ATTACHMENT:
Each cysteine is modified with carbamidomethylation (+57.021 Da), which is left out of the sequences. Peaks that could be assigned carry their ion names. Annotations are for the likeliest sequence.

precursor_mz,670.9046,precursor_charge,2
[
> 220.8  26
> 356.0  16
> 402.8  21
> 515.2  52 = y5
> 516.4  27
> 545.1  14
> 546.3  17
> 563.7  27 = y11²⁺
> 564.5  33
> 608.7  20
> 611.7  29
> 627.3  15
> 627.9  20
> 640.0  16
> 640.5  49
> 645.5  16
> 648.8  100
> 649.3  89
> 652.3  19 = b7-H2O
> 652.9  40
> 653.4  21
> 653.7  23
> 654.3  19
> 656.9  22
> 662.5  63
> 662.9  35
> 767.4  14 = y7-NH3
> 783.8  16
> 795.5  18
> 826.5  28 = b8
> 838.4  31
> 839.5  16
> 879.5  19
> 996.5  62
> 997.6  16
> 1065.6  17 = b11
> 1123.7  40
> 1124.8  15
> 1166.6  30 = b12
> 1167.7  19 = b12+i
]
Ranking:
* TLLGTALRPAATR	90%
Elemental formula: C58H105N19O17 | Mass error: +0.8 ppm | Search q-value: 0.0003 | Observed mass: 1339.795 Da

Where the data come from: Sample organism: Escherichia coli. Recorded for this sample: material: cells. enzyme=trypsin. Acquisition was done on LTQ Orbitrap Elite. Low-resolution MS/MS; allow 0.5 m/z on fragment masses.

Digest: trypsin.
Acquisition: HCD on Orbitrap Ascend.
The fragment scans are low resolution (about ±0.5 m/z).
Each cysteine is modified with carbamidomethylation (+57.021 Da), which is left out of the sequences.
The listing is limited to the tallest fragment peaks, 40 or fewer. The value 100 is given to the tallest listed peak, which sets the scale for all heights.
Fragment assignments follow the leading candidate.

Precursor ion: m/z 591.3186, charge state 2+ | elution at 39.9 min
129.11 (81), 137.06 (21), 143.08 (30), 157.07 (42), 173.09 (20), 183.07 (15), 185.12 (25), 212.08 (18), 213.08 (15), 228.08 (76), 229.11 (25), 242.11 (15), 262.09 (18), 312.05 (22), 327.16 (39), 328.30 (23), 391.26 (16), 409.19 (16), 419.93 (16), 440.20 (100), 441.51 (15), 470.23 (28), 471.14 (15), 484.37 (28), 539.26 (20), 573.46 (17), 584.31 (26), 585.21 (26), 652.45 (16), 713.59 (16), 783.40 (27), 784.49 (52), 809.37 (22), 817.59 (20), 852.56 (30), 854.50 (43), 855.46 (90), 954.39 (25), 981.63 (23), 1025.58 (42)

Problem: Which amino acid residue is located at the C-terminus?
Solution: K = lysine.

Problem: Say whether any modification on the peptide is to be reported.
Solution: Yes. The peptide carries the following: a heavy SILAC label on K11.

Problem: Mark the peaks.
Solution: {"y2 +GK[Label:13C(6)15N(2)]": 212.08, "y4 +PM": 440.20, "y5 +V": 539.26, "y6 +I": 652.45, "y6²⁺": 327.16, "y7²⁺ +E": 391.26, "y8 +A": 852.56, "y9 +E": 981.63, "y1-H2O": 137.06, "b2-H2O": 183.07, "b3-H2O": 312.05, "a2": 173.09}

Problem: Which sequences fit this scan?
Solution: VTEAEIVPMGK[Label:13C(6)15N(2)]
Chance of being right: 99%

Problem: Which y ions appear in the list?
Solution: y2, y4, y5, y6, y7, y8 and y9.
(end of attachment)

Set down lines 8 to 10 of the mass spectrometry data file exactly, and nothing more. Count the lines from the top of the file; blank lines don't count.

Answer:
> 516.4  27
> 545.1  14
> 546.3  17